Capt. Rick Davidson, Editor (email@example.com)
Fishing Report MAY 2021
While we had a week of almost constant small craft advisory level winds, the fishing in May was very steady. The trout bite was great, with fish moving between the shallow flats and 5 to 8 feet of water. On the deeper flats, sand trout were mixed in with the spotted variety and provided some additional action (and tasty filets). We had a run of oceanic (smooth) puffers, also called rabbitfish, which happens every few years. Having a large puffer attack a topwater lure is not something we usually see. The really remarkable thing about this past month was the redfish bite. Redfish were everywhere, and especially giant inshore redfish. While we’re used to seeing that in the fall as mature fish are ready to migrate, it’s unusual to see that many big fish in close this time of year. Near the end of the month, I fished with Doug Barrett and we caught 8 nice redfish to 27 inches and several over 20 inch trout in about three hours, fishing topwater plugs and Live Target suspending Spanish sardines.
Offshore, amberjack season opened with a bang and there were some huge fish seen at the cleaning tables. Migrating kingfish and cobia showed up with schools of whitebait and Spanish mackerel season is well underway. Several large tournaments took place with good catches and a big one is coming up in June.
Here are some pictures from this month at the Sea Hag:
Click on any photo to see the full image!
Fishing Forecast for JUNE 2021
The big news is scallop season! I haven’t seen any preliminary reports for our area, but I have seen some scallops in the usual areas this past month. In our Big Bend area, the season runs from June 15th to September 6th. This is the most exciting and busiest time at the Sea Hag Marina, so it’s time to plan your family trips. You need to plan now, because accommodations and boat rentals are filling up fast. For a great review of scalloping in our area, read Capt. Tommy Thompson’s review here (keep in mind this was written several years ago, so the dates are not correct for this year): https://www.naturalnorthflorida.com/blog/bay-scallops-the-best-of-floridas-big-bend/. Almost all of our guides do scallop charters, and for a full day will be glad to do mixed trips: fishing in the morning, scalloping after it warms up, but many weekends are already booked, so plan ahead. If you’re never scalloped before, getting started with a guide trip is a great way learn.
For a look at what scalloping is like at the Sea Hag Marina, watch this video:
As the heat builds during the summer, the best fishing is either early or late. Get out at daybreak, beat the scallopers, and fish near marsh shorelines with topwater plugs for large trout. They tend to be solitary during the summer, as opposed to the smaller keeper trout on the flats that will stay in schools. Those are available as well, using popping corks and Gulp baits. This past month a lot of the flats trout were just at keeper-sized fish, with some slightly larger fish further out in deeper 4 to 6 areas. Look for mixed sand and grass bottom (same as for scallops) and throw into sand holes for the ambush-minded trout. On hot days, or when the scallopers are clustered on your favorite spots, head out to the deeper grassflats in 5 to 10 feet of water and fish jigs with Gulp baits, or even cut bait, to find spotted trout, and try sandy areas in the same depths to find silver (sand) trout. Because they school, drifting across the flats is the best way to find schools of fish. While we used to have to throw out markers to mark spots so we could come back after a drift, now your GPS unit enables you to mark your spot for a return drift easily. Redfish may become more lethargic during the heat, so fish early around structure: rocks, oyster bars, creek mouths, especially in areas with mullet jumping. Fish suspending or topwater plugs. Schools of whitebait are already moving north offshore and nearshore, so look for kingfish and Spanish mackerel. Trolling spoons and jigs near these schools is usually a great way to find some fish.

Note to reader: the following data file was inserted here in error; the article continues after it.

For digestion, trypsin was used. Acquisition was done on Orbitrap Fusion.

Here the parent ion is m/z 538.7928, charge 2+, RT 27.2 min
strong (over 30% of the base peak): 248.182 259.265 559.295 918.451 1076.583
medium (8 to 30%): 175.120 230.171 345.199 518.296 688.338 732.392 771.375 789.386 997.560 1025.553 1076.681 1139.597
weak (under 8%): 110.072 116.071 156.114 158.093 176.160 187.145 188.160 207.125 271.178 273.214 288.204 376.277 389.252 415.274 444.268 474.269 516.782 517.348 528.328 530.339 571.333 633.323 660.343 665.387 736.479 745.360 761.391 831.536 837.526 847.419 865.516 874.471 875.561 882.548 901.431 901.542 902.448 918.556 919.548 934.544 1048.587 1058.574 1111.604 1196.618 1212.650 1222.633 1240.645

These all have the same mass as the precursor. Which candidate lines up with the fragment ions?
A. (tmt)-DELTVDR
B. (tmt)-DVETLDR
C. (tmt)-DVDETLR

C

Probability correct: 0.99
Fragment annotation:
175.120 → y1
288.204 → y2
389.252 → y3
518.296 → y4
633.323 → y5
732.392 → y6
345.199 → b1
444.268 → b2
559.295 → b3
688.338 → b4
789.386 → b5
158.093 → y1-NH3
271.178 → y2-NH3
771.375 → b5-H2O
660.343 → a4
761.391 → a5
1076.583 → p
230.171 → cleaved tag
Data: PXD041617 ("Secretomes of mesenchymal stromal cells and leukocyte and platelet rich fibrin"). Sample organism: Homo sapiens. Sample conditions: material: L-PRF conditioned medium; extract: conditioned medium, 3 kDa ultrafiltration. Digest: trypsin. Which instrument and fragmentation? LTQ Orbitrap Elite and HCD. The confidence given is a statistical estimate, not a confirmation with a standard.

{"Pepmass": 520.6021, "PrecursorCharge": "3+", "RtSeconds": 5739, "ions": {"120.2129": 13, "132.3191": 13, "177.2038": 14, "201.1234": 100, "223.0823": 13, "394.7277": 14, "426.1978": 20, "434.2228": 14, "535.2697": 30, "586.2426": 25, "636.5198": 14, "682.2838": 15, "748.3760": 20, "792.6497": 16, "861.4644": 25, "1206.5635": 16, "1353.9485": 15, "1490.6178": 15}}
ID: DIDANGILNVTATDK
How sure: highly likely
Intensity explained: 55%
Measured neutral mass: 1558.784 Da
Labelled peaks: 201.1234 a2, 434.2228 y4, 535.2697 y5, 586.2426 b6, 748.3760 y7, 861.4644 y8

The other big news is the opening of two seasons for our offshore guides and recreational fishermen. Gag grouper season is open in all the counties in our area in June, and red snapper season opens as well; it differs for recreational anglers and captains with reef permits:
- The 2021 red snapper season for recreational anglers fishing from private vessels in Gulf state and federal waters and charter for-hire operations who do not have a federal reef fish permit (can fish in state waters only) will be June 4-July 28.
- If you plan to fish for red snapper in state or federal waters from a private recreational vessel, even if you are exempt from fishing license requirements, you must sign up as a State Reef Fish Angler (annual renewal required) at GoOutdoorsFlorida.com.
- The 2021 recreational red snapper season for federally-permitted charter for-hire operations will be June 1 through Aug. 2 (closed on Aug. 3).
One of our largest tournaments will take place this month. The Doug Johnson Reeling for Kids event will be on the 11th and 12th, so if you’re not registered and you want to fish the richest tournament of the year, better hurry. There are captain’s meetings in both Gainesville and Steinhatchee. For more information, check here:
We’re looking forward to a great summer at Sea Hag. Our accommodations are filling up and our rental boats are being reserved, so don’t wait too long to make reservations. To make a room reservation call 352-498-3008 & ask for Gail; you can preview our accommodations on our website. We’ve got live and dead bait, rods and reels, and all the tackle, lures and soft baits you will need to have a fun fishing trip. And for the summer, we also have masks and snorkels, dive flags, and everything you’ll need for a fun day scalloping. This is the family time of year and we’re looking forward to hosting you at the Sea Hag Marina.